Page 38 - WSAVA2018
P. 38

 25-28 September, 2018 | Singapore
P. Watson1
1Department of Veterinary Medicine, University of Cambridge, UK
What is canine chronic hepatitis?
· ‘Chronic hepatitis’ = hepatic mononuclear or mixed inflammatory infiltrate with piecemeal necrosis and varing degrees of fibrosis. Fibrosis tends to progress to cirrhosis, but not inevitably.
· Cirrhosis describes progressive bridging fibrosis, inflammation and nodular regeneration which has classically been considered end stage and irreversible.
What isn’t chronic hepatitis?
In addition, it is important to rule out secondary hepatopathies which are a much commoner cause of increased liver enzymes than primary liver disease. This differentiation is usually achieved through careful interpretation of clinical examination, history, clinicopathological tests and diagnostic imaging. Secondary hepatopathies are usually not clinically significant in their own right and resolve when the underlying cause is treated.
Causes of canine chronic hepatitis
Chronic hepatitis frustratingly usually remains a non- specific diagnosis in dogs and the cause is generally unknown. The potential causes of canine chronic hepatitis are reviewed in. They include copper storage disease and autoimmune disease in some dogs particularly English Springer Spaniels.
· Recognised in wide variety of dog breeds including cross breeds.
· Consistently increased incidences in certain specific breeds: middle aged dogs of a number of breeds including English Springer Spaniels; American
and English Cocker spaniels (males more than females), West Highland White terriers (no apparent sex predisposition), Dobermans (strong female predisposition) and Labrador retrievers (female bias). Skye terrier hepatitis is now believed to be a congenital ductal plate abnormality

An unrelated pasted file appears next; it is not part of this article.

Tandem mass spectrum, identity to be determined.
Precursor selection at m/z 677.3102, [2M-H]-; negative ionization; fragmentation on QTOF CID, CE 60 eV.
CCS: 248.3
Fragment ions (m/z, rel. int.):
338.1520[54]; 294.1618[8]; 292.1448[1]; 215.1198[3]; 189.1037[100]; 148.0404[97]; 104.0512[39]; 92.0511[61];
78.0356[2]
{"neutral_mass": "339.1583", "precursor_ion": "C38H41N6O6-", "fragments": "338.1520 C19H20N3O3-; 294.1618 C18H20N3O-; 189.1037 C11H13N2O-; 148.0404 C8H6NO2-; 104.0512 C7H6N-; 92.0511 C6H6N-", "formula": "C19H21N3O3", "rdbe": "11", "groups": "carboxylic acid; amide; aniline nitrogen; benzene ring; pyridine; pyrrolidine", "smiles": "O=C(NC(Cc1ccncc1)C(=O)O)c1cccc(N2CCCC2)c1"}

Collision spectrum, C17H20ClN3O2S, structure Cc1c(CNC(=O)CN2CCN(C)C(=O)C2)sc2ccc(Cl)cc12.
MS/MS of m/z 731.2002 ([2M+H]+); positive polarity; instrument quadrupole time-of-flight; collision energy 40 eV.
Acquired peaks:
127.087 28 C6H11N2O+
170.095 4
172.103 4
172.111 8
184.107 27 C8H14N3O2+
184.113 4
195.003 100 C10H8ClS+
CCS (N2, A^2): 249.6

· Suggests a genetic basis for the disease but so far studies in dogs failed to elucidate specific genetic mechanisms apart from DLA associations in English Springer Spaniels and Dobermans.
· SOME cases are associated with primary or secondary increases in copper
· SOME cases may be autoimmune, but not all. The most likely breeds to have autoimmune hepatitis on current evidence are cocker spaniels, English Springer spaniels and some Dobermans.
· Potential low grade infections such as atypical leptospira could also potentially be involved but, again, these causes are not well investigated in
dogs. Chronic bacterial infections are typically associated with more of a granulomatous inflammatory response (- neutrophils and macrophages) and eubacterial fluorescent-in-situ hybridisation should be considered in these cases.
  Potential Genetic reason for susceptibility to chronic hepatitis in dogs
 Susceptibility to infectious causes of CH and/or to chronicity of infection rather than recovery
  Susceptibility to autoimmune disease
 Mutation of gene coding for protein involved in metal transport/ storage/excretion *
 Gene mutations resulting in hepatic accumulation of glycoprotein protease inhibitor
 Increased susceptibility to chronic hepatic damage with toxic causes
  Treatment of canine chronic hepatitis
The aims of treatment of any dog with chronic hepatitis are:
· To treat the underlying cause, if this can be identified
· To try to slow progression of the disease even if the cause if not identified
· To support liver function as long as possible and support the dog in positive calorie and nitrogen balance
· To treat the complications of liver disease which affect quality and length of life
The aim in all cases is to try to prevent the progression of disease to the end stage ie cirrhosis. Cirrhosis is often accompanied by the development of portal hypertension, where increased resistance to flow through the hepatic vasculature raises portal pressure resulting in splanchnic congestion, development
of ascites and often acquired portosystemic shunts
and hepatic encephalopathy (HE). It is, however, very important to remember that fibrosis of the liver is not inevitably progressive in one direction and that even early cirrhosis can be reversible if the underlying cause is removed, as has been clearly demonstrated in humans with alcoholic and viral hepatitis. The aim in treating canine CH should therefore be to identify and treat the cause wherever possible.
The clinician should use all the information available to them to optimise treatment for an individual case. On the clinical examination, blood results and imaging, the clinician needs to assess the degree of loss of liver function and identify signs of biliary stasis, portal hypertension, acquired portosystemic shunts, ascites, gastrointestinal oedema or ulceration or protein- calorie malnutrition. On the liver biopsy if available, the clinician should assess the amount and distribution
of inflammation and the types of inflammatory cells involved, the degree and distribution of fibrosis and the presence of any obvious cause including build up of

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